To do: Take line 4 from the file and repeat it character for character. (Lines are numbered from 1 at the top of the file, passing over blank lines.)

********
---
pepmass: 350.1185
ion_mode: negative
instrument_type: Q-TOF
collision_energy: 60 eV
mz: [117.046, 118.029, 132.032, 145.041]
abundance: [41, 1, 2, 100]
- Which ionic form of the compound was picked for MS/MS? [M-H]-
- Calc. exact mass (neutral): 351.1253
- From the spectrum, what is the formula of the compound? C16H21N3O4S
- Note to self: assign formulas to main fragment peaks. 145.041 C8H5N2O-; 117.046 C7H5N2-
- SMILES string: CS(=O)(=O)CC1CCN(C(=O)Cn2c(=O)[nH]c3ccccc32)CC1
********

instrument_type: Q-TOF